Civil Action No. 5:16CV7 Criminal Action No. 5:02CR51
(STAMP) ORDER GRANTING IN PART AND DEFERRING IN PART PETITIONER'S MOTION TO REDUCE SENTENCE AND TO APPOINT COUNSEL AND DIRECTING THE UNITED STATES PROBATION OFFICE TO PREPARE A REVISED PRESENTENCE REPORT
On January 22, 2016, the petitioner filed a motion to vacate, set aside, or correct his sentence under 28 U.S.C. § 2255 ("§ 2255"). ECF No. 1. In addition to that motion, the petitioner also filed a motion to reduce sentence and to appoint counsel. ECF No. 100, Criminal Action No. 5:02CR51. Previously, the petitioner was convicted following a jury trial of the following three counts: (1) theft of firearms from a federal firearms licensee ("Count I"), in violation of 18 U.S.C. §§ 922(u) and 924(i)(1); (2) possession of stolen firearms ("Count II"), in violation of 18 U.S.C. §§ 922(j) and 924(a)(2); and (3) possession of firearms by a prohibited person ("Count III"), in violation of 18 U.S.C. §§ 922(g)(1) and 924(e)(1). At the time of sentencing, the petitioner was deemed an armed career criminal, as found under the Armed Career Criminal Act, 18 U.S.C. § 924(e) ("ACCA"), because he had committed at least three prior offenses which were each categorized as a "violent felony." Several of those offenses were categorized under the "residual clause" of the ACCA, which defined a violent felony as the following:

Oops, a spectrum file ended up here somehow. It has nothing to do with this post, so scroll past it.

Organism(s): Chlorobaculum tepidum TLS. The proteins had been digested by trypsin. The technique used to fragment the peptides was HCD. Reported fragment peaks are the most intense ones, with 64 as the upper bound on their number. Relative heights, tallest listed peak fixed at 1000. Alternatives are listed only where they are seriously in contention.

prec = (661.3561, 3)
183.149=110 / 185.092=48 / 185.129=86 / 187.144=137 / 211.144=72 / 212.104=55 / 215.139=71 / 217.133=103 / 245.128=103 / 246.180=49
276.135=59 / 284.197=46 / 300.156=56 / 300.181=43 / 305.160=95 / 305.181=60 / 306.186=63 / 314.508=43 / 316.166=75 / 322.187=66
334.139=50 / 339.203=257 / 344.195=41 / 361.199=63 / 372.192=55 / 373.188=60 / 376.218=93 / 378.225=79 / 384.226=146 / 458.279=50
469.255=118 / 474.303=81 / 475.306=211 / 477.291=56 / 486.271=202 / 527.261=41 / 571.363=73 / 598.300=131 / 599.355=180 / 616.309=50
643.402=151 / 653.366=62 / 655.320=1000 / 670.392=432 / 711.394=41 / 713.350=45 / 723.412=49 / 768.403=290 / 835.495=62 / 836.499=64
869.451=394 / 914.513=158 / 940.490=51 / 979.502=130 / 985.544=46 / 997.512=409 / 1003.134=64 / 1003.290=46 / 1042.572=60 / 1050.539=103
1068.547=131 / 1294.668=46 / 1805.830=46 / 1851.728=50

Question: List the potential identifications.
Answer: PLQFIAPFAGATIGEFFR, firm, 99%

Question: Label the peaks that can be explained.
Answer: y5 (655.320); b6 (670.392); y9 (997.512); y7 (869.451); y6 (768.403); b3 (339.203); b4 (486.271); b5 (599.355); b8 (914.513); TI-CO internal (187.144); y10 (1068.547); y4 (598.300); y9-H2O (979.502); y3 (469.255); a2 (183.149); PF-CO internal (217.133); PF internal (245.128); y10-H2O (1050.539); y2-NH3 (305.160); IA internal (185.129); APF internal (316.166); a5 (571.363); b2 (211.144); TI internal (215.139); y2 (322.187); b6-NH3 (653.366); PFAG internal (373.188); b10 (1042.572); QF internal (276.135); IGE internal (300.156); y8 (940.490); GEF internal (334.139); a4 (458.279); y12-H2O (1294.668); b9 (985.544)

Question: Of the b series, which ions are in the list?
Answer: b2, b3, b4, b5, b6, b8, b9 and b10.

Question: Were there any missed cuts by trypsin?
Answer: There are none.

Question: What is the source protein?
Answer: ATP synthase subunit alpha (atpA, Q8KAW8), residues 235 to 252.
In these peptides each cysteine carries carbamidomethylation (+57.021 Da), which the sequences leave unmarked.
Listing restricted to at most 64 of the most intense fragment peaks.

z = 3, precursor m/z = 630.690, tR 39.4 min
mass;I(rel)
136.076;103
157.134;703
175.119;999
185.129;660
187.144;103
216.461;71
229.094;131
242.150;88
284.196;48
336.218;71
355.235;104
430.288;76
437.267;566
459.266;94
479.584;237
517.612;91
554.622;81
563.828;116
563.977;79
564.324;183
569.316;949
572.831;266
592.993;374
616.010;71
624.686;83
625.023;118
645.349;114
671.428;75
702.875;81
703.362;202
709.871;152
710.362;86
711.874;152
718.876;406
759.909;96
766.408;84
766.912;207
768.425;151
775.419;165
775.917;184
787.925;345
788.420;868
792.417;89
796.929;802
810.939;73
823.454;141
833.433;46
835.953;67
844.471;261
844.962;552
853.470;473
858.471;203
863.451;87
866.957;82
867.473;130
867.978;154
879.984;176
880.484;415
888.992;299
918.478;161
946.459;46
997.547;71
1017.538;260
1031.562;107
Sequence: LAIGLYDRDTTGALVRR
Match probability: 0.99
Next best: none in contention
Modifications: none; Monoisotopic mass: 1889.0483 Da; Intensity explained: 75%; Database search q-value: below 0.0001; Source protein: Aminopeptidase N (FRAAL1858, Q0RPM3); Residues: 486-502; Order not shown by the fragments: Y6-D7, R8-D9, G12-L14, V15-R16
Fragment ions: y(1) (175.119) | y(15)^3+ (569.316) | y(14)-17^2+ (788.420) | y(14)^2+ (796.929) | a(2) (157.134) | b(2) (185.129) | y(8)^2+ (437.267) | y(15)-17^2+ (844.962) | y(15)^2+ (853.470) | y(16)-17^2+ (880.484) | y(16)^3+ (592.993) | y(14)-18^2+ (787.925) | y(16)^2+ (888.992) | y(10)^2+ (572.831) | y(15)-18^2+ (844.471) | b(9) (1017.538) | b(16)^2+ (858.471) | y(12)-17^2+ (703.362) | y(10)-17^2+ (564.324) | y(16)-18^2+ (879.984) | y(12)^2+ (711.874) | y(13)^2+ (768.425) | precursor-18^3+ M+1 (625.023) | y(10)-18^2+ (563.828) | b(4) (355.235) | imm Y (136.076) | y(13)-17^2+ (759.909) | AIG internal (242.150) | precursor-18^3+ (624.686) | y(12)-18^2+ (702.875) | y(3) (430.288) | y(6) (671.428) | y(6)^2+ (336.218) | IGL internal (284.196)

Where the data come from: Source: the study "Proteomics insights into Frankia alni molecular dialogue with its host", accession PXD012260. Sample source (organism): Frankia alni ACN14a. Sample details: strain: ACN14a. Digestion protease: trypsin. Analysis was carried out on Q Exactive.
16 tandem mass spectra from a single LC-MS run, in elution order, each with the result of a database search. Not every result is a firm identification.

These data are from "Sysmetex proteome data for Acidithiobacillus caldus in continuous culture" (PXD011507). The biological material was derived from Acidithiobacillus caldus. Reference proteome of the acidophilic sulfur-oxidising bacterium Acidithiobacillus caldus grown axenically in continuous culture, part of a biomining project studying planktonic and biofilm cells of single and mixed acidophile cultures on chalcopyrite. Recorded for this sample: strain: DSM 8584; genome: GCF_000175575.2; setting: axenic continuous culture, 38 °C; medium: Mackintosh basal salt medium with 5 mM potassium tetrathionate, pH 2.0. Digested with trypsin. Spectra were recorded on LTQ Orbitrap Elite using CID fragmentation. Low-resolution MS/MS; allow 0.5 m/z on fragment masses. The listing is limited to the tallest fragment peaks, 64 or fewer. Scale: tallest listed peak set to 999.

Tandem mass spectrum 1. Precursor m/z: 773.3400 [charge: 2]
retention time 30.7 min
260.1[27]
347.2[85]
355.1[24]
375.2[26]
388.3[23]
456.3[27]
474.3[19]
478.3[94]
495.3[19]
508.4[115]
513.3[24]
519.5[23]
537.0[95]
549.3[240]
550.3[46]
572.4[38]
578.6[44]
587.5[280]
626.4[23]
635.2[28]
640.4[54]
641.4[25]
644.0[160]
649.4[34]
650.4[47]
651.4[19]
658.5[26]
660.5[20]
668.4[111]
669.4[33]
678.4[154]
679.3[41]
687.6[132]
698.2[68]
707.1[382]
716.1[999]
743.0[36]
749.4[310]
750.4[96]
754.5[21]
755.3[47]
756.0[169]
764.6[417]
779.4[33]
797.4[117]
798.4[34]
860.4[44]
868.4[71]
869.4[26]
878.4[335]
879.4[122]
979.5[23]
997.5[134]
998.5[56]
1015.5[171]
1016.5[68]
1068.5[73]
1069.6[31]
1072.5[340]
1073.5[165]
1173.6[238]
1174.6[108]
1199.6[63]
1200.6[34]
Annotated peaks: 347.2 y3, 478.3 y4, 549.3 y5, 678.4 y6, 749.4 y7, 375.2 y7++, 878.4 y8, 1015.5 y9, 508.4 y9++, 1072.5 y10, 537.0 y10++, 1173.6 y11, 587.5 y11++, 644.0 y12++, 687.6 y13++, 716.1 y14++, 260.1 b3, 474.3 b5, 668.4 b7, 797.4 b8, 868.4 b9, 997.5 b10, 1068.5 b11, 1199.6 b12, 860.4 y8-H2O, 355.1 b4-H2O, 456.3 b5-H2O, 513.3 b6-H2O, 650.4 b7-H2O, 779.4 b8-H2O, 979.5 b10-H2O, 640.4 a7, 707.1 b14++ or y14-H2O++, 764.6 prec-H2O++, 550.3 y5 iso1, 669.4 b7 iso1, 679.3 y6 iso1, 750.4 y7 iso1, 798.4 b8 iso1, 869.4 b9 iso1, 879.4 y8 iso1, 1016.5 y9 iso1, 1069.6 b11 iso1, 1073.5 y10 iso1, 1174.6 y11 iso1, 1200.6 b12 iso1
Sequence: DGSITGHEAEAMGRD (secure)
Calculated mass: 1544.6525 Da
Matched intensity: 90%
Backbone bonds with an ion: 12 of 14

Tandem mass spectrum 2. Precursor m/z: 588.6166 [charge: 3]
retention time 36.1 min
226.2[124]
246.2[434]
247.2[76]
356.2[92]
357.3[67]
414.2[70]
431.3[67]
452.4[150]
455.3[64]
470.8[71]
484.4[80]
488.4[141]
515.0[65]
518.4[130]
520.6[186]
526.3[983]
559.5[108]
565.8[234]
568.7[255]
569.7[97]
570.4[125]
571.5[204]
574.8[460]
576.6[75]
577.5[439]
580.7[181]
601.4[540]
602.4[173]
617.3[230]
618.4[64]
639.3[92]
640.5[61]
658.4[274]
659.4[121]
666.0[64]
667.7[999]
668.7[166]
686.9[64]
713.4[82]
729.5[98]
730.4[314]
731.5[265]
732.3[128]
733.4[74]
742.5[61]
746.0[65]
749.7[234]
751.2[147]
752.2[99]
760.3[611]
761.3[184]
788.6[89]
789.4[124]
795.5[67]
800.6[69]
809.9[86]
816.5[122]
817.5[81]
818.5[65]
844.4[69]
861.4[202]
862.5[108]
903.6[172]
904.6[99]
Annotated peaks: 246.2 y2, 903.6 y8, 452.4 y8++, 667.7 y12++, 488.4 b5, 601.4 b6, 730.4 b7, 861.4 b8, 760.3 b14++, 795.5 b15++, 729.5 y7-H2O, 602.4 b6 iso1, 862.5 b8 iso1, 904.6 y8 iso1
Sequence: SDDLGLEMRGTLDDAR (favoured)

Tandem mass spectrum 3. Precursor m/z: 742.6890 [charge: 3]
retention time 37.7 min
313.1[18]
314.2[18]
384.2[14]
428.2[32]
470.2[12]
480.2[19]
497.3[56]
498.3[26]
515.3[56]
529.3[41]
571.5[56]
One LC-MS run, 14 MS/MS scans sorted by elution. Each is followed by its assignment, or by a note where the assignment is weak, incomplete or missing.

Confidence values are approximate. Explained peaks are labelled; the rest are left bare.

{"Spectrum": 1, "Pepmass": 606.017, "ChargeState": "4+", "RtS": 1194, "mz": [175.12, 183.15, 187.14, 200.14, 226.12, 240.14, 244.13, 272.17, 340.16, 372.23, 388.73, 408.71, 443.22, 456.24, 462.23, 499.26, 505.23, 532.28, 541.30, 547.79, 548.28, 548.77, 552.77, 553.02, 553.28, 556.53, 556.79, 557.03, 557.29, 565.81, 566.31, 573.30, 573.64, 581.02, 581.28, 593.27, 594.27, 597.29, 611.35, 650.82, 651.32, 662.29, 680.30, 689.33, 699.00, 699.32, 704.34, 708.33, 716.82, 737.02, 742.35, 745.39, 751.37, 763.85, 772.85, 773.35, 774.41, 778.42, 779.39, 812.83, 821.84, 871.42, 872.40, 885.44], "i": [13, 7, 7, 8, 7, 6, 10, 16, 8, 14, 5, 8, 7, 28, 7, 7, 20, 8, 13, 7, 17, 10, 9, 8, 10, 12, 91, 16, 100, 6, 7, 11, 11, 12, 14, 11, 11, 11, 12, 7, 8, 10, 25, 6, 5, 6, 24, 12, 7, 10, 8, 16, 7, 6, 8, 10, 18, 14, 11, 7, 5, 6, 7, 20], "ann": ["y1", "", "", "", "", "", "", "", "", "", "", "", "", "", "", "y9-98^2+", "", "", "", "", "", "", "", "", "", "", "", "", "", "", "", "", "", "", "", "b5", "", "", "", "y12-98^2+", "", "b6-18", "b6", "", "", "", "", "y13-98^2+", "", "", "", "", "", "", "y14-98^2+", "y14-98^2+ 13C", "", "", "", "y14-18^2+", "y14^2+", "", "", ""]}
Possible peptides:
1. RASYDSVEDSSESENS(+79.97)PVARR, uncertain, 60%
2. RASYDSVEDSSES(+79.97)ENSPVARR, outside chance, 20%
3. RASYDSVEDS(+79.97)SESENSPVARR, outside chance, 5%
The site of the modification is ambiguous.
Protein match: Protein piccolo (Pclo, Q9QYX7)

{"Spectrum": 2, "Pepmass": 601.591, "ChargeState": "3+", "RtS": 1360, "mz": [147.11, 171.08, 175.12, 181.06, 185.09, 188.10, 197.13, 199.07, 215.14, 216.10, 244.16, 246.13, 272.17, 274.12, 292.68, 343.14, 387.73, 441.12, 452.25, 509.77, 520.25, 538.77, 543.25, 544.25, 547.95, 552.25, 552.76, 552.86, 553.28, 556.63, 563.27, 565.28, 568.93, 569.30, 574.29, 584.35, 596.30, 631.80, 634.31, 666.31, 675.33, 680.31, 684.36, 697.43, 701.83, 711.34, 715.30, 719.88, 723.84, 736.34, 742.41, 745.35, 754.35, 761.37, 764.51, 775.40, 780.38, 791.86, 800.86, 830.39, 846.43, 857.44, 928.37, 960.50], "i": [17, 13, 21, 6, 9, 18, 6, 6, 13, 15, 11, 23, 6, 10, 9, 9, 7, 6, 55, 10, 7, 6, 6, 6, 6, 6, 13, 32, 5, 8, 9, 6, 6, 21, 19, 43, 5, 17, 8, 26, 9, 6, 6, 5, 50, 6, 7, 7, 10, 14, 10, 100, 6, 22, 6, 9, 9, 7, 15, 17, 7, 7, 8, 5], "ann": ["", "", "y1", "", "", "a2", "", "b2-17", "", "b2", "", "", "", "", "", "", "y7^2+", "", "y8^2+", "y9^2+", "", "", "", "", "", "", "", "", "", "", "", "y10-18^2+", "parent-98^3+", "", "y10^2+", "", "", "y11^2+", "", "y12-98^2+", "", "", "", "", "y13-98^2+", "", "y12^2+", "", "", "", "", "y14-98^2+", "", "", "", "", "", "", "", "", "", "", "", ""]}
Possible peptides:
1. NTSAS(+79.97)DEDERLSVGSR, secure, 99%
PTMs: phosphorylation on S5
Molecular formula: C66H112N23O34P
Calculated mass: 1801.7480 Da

[A]ny crime punishable by imprisonment for a term exceeding one year, or any act of juvenile delinquency involving the use or carrying of a firearm, knife, or destructive device that would be punishable by imprisonment for such term if committed by an adult, that . . . involves conduct that presents a serious potential risk of physical injury to another [.]
18 U.S.C. § 924(e)(2)(B)(ii) (emphasis added). Based on the petitioner's classification as an armed career criminal under the residual clause, the petitioner received a sentencing enhancement under United States Sentencing Guideline ("Sentencing Guideline") § 4B1.4. On April 29, 2003, this Court sentenced the petitioner to the following terms of imprisonment, which were to run concurrently: (1) 120 months as to Count I; (2) 120 months as to Count II; and (3) 235 months as to Count III.